PERTH INTERNATIONAL ARTS FESTIVAL FILM REVIEW: Lemon Tree

Trisha Kotai-Ewers

In his latest film, 'Lemon Tree', Israeli director Eran Riklis presents a sensitive but hard-hitting commentary on the ongoing Israeli-Palestinian struggles.
PERTH INTERNATIONAL ARTS FESTIVAL FILM REVIEW: Lemon Tree
In his latest film, Lemon Tree, Israeli director Eran Riklis presents a sensitive but hard-hitting commentary on the ongoing Israeli-Palestinian struggles. Like his earlier The Syrian Bride, Lemon Tree depicts those international battles as they affect very ordinary human lives. A Palestinian widow, Salma Zidana, played magnificently by Hiam Abass, fights the Israeli order that her grove of lemon trees, planted by her father fifty years ago and now providing her only source of livelihood, should be uprooted because of the possible security threat they pose to the Israeli Defence Minister Navon, who, with his wife, Mira, has built a luxurious home on the Green Line Border between Israel and Palestine, next to Salma’s lemon grove. In her fight to save the trees Salma finds support from Ziad, a young Palestinian lawyer played by Ali Suliman. Ziad agrees to take the case into the courts, even as far as the Israeli Supreme Court when Salma insists on fighting to the end. The gentle relationship that intensifies between the older woman and the young lawyer has been seen as a rather clichéd weakness in the film, but it provides a growing warmth and draws the audience into a closer involvement with the widow. It is the catalyst that reveals the patriarchal domination in the Palestinian town, where the leading men turn against Salma and advise her to refuse even the small compensation offered by Israel for her lemon trees. It also provides a contrast to the other man-woman relationship, that between Mira and her husband. As the widow and the lawyer become more intimate, so do the Defence Minister and his wife grow further apart. The promotional poster for Lemon Tree depicts these two women in profile, suggesting that their stories are the focus of this film. Actors Hiam Abbass and Rona Lipaz-Michael give understated but powerful performances as Salma and Mira respectively. The quiet inner power of both women shines out, as each one chooses direct action in face of the male domination that confronts her. Potent links connect the two women, especially the strength of their motherly love for children from whom they are separated. Salma’s son living in America only takes his mother’s plight seriously when he sees her interviewed on television in the bar where he works. The Israeli Mira becomes intrigued by her Palestinian neighbour Salma, and in many subtle ways the audiences is made aware of a bond growing between the two. It reminded me forcefully of the suggestion that healing between these nations might be possible were women from opposing sides able to share their stories. The film abounds in visual contrasts that reinforce the storyline. Most obvious is the difference between Salma’s modest home and the simple life she leads there and the Defence Minister’s new house. The differences are highlighted when they host a lavish party and food, wine and music flow abundantly. The Israeli wives display a brittle urbanity that barely conceals the emptiness of emotion behind it, as they describe themselves as ‘desperate housewives’. Although Salma is so much poorer materially than her neighbours, she has a much richer emotional life thanks to her friendship with Ziad, the support of her wise old helper in the grove and her love for the land and her lemon trees. When Salma and Ziad arrive at the Israeli Supreme Court the contrast between the sleek, modern buildings and immaculate landscaping of Israeli Jerusalem and the rubble and destruction in their home town makes a powerful visual statement about the harshness faced daily by the Palestinians. The all-pervading presence of the grey concrete security wall built through their neighbourhood is a shocking reminder, more powerful than any words, of how their lives have been shattered by Israeli defence measures. I found this film especially moving when viewed against the back-ground of the recent Israeli offensive into Palestinian land. It is encouraging to know that it was made by an Israeli director. Somerville Outdoor Theatre: 23 Feb – 1 March, 8:30pm Joondalup Pines: 2 – 8 March, 8:30pm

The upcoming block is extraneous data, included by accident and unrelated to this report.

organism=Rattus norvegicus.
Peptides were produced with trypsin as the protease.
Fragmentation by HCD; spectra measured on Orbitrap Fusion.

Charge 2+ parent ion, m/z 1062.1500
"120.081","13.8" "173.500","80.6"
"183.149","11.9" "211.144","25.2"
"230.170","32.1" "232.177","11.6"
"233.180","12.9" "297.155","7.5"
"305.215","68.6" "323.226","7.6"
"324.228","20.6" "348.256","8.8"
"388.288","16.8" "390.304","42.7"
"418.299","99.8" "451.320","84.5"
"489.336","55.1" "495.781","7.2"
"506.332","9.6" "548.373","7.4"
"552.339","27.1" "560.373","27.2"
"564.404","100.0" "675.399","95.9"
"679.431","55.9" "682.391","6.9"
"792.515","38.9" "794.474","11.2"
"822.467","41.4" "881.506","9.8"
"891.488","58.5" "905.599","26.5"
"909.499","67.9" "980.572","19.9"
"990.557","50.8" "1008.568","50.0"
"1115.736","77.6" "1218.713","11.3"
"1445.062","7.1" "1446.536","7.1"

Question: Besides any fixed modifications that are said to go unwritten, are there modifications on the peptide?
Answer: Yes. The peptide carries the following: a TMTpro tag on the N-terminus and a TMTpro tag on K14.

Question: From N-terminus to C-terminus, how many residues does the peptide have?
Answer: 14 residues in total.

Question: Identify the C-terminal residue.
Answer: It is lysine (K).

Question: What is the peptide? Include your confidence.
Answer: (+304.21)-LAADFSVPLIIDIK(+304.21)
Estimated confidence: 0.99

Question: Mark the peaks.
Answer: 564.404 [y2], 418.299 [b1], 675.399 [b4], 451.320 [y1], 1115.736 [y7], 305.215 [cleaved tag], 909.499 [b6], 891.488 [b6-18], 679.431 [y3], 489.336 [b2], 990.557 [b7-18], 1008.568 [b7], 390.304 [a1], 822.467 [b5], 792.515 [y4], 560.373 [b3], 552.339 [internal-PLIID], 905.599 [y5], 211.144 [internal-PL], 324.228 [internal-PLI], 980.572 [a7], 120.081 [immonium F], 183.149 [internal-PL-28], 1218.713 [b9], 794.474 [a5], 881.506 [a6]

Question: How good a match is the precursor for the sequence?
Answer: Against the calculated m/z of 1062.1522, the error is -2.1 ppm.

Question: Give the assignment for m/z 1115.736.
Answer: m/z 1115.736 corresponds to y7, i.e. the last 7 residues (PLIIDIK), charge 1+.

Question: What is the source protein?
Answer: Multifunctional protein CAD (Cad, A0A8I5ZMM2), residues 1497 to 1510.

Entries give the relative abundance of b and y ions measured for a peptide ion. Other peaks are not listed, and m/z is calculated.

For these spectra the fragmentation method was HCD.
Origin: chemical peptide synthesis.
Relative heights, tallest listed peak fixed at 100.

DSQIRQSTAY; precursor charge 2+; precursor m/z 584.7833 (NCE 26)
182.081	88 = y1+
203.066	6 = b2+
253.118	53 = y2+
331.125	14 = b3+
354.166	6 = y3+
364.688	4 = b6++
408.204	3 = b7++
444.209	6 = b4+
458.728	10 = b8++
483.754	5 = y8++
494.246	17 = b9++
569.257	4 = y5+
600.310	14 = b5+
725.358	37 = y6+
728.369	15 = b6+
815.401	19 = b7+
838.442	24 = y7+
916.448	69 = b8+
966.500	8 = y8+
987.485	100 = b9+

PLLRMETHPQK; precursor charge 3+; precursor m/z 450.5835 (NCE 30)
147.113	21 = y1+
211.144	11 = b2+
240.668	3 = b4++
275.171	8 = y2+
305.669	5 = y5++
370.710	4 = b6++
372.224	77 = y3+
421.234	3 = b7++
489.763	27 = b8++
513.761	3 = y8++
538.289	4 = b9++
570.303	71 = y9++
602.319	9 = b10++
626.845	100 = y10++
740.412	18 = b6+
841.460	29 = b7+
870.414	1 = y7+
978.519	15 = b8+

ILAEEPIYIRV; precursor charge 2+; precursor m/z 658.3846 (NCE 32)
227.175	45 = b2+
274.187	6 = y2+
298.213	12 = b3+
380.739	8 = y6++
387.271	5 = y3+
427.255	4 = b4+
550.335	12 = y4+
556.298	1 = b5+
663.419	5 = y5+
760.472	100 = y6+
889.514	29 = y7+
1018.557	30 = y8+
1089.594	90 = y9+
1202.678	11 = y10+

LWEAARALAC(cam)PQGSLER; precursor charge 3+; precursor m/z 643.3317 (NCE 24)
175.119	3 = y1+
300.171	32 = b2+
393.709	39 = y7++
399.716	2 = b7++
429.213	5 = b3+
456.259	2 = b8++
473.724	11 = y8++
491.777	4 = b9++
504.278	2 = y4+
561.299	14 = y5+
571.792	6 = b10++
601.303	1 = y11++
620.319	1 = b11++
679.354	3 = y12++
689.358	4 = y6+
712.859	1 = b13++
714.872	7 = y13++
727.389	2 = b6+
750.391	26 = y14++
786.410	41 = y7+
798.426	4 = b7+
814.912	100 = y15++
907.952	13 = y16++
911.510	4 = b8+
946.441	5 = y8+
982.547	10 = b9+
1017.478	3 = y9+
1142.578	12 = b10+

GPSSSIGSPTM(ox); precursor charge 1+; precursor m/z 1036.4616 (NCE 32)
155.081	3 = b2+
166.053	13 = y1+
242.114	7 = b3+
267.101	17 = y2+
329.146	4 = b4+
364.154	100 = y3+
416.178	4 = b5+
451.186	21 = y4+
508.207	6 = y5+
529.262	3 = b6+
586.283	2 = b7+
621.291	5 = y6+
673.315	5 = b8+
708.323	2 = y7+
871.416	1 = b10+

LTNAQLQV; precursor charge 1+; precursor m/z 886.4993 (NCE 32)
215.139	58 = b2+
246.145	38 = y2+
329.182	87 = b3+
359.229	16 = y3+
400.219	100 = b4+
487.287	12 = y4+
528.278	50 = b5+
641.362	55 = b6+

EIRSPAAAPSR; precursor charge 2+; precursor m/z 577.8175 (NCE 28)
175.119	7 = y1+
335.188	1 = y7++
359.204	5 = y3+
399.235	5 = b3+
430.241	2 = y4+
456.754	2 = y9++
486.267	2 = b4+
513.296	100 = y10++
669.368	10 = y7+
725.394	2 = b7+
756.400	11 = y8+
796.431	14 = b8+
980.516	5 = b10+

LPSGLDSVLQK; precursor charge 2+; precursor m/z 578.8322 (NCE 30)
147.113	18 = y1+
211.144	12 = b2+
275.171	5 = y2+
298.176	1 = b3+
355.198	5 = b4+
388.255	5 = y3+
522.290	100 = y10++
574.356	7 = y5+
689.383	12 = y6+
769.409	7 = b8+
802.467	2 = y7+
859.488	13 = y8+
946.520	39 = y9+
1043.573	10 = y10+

About the author

Trisha Kotai-Ewers is a reviewer for Arts Hub.